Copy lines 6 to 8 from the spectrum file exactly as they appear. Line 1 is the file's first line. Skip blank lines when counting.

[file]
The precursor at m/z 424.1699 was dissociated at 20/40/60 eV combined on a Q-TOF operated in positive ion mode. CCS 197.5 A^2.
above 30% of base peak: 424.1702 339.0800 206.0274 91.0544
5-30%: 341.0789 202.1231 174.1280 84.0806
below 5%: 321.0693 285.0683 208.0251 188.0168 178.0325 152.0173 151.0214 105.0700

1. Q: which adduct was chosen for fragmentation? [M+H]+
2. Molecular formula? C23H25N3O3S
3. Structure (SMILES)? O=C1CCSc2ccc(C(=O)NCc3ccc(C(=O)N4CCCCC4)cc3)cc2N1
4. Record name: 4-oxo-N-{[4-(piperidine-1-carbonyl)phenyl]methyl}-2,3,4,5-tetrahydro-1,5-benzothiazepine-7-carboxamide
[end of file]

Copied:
2. Molecular formula? C23H25N3O3S
3. Structure (SMILES)? O=C1CCSc2ccc(C(=O)NCc3ccc(C(=O)N4CCCCC4)cc3)cc2N1
4. Record name: 4-oxo-N-{[4-(piperidine-1-carbonyl)phenyl]methyl}-2,3,4,5-tetrahydro-1,5-benzothiazepine-7-carboxamide